Edited by Tim Oliver
"A welcome addition to the growing literature on the UK’s exit from the Union. It fills an important gap by mapping member-state attitudes towards Brexit and UK-EU27 negotiations and ends with a provocative question: what does a successful Brexit look like?" – Brigid Laffan, European University Institute
"An invaluable analysis of the forgotten dimension of Brexit – what do the rest of Europe think about it? Read it only if you really want to understand the negotiations and the possible outcomes better. Ignore it if you prefer cosy assumptions and think in one-dimensional terms." – Kevin Featherstone, Head of the European Institute, London School of Economics
The Brexit debate in the UK focuses almost exclusively on the UK’s own position within the European Union and largely ignores the reaction and opinion of the other 27 member states. The UK’s negotiations will, however, involve each and every member state, as well as the EU institutions, and their past relationships with the UK will be critical for shaping any future international relations.
This book offers an in-depth analysis of the attitudes and opinions of the rest of Europe towards the UK’s decision to leave. Covering the period from David Cameron’s attempt to renegotiate the UK’s EU membership prior to the Referendum and closing with the triggering of Article 50, the book charts the individual member-states’ response to the UK’s referendum process and result.
Each essay draws on the research of country experts and together they provide essential context for understanding the likely negotiating position of the European nations towards the UK at this historic juncture and a fascinating insight into their likely future relations with the UK.
Foreword by Herman Van Rompuy
1. Introduction: A View to Brexit
Tim Oliver, LSE IDEAS
Nicolai von Ondarza, German Institute for International & Security Affairs, Berlin
Andrew Gilmore, Institute of International & European Affairs, Dublin
Vivien Pertusot, French Institute of International Relations, Paris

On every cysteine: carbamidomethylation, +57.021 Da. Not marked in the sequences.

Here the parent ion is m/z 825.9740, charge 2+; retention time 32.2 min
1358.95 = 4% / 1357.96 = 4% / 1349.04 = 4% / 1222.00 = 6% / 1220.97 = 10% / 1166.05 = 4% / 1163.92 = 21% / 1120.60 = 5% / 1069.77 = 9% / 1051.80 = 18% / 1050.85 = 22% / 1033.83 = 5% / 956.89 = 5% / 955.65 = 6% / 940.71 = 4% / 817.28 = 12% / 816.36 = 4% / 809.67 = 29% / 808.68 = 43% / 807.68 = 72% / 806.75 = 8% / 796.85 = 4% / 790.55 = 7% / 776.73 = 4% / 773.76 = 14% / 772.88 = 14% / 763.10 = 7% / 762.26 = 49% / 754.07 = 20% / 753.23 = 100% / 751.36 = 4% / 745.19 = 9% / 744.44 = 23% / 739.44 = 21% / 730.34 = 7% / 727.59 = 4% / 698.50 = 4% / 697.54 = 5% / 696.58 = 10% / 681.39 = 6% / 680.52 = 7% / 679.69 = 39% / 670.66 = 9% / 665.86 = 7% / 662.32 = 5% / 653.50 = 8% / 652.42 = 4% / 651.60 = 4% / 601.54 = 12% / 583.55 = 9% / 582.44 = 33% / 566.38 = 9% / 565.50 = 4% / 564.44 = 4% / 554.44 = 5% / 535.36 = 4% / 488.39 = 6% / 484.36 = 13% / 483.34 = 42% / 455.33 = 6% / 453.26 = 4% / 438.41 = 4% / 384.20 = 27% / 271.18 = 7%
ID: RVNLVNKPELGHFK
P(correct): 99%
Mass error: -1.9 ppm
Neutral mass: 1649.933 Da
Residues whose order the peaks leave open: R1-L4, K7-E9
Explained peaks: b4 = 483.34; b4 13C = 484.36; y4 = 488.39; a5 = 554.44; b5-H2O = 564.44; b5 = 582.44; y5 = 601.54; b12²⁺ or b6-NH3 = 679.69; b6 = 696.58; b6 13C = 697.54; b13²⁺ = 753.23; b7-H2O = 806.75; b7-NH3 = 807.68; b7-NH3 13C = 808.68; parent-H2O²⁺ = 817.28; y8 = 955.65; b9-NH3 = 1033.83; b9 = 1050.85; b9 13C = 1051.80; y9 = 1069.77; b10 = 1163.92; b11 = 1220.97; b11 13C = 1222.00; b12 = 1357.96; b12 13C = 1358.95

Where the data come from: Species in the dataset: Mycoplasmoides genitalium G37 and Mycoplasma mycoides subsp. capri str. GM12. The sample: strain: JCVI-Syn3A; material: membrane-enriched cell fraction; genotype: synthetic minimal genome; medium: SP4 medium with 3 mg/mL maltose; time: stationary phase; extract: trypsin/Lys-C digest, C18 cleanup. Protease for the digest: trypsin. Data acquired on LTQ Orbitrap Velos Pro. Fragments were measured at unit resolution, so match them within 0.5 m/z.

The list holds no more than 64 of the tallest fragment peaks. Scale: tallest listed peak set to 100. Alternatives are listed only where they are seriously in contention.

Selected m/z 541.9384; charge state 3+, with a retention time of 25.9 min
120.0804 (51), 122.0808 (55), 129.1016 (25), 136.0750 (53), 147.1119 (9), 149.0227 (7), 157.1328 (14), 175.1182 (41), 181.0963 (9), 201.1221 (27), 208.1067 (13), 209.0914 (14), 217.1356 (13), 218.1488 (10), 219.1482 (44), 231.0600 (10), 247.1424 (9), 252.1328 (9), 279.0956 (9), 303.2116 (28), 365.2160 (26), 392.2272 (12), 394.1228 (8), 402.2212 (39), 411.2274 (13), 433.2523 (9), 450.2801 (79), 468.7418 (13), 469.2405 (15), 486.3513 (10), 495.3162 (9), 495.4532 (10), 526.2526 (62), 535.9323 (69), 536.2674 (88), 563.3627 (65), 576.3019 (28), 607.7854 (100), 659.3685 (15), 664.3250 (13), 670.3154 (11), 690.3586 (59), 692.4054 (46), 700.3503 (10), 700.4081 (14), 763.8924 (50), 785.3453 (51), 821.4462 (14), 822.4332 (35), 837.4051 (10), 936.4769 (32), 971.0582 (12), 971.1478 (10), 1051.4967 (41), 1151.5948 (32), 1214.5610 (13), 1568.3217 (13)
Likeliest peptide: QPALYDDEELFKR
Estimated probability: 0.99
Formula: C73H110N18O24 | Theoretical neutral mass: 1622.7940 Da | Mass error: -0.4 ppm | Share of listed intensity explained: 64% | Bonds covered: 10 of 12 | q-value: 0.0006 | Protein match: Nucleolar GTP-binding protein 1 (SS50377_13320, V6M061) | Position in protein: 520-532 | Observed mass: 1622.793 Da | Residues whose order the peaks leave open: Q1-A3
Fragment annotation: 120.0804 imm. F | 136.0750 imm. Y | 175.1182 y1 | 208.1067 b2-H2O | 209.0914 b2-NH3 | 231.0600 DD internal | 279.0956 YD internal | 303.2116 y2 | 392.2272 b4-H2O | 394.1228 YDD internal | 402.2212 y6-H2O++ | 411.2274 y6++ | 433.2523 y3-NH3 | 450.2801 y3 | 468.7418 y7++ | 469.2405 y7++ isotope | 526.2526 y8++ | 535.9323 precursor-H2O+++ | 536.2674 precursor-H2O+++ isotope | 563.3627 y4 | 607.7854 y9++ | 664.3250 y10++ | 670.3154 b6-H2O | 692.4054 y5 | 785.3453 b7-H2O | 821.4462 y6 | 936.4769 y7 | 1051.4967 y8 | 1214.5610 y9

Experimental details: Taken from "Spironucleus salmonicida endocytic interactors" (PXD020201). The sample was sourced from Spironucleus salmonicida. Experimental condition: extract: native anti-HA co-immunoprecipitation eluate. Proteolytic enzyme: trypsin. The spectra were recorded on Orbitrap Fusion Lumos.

Agata Gostynska-Jakubowska, Centre for European Reform, London
6. The EU Institutions
Yann-Sven Rittelmeyer and Fabian Zuleeg, European Policy Centre, Brussels
Fabian Willermain, Royal Institute for International Relations, Brussels, Alexander Mattelaer, Royal Institute for International Relations, Brussels, Martine Huberty and Rem Korteweg, Netherlands Institute of International Relations, The Hague
8. Scandinavia: Denmark, Finland, Sweden
Henrik Larsen, University of Copenhagen, Juha Jokela, Finnish Institute of International Affairs, Helsinki and Goran von Sydow, Swedish Institute for European Studies, Stockholm
9. The Mediterranean: Italy, Cyprus, Greece, Malta
Eleanora Poli, Institute of International Affairs, Rome, George Tzogopoulos, Hellenic Foundation for European & Foreign Policy, Athens, Adonis Pegasiou, University of Cyprus and Roderick Pace, University of Malta
10. Iberia: Portugal and Spain
Antonio Raimundo, University of Minho, Braga and Laia Mestres, Institut Barcelona d'Estudis Internacionals
11. The Baltic states: Estonia, Latvia and Lithuania
James Dennison, Ieva Grumbinaite and Tim Oliver, European University Institute
12. Central Europe: Austria, Czech Republic, Hungary and Slovakia
Vladimir Bilcik, Slovak Foreign Policy Association, Vladimir Bartovic, EUROPEUM Institute for European Policy, Prague, Zoltán Gálik, Corvinus University, Budapest and Arnold Kammel, Austrian Institute for European & Security Policy, Vienna
13. South Eastern Europe: Croatia, Bulgaria, Romania and Slovenia
Senada Šelo Šabic, Institute for Development & International Relations, Zagreb, Antoinette Primatarova, Center for Liberal Studies, Sofia, Marko Lovec, University of Ljubljana and Agnes Nicolescu, Babes-Bolyai University, Cluj-Napoca
14. Conclusion: From Brexit with Love
Tim Oliver is a Jean Monnet Fellow at the European University Institute, Florence and an Associate of LSE IDEAS, the London School of Economics' foreign policy think tank. He has taught at the London School of Economics and University College London, been a researcher at institutions in Berlin and Washington, DC, and has worked at the House of Lords and the European Parliament.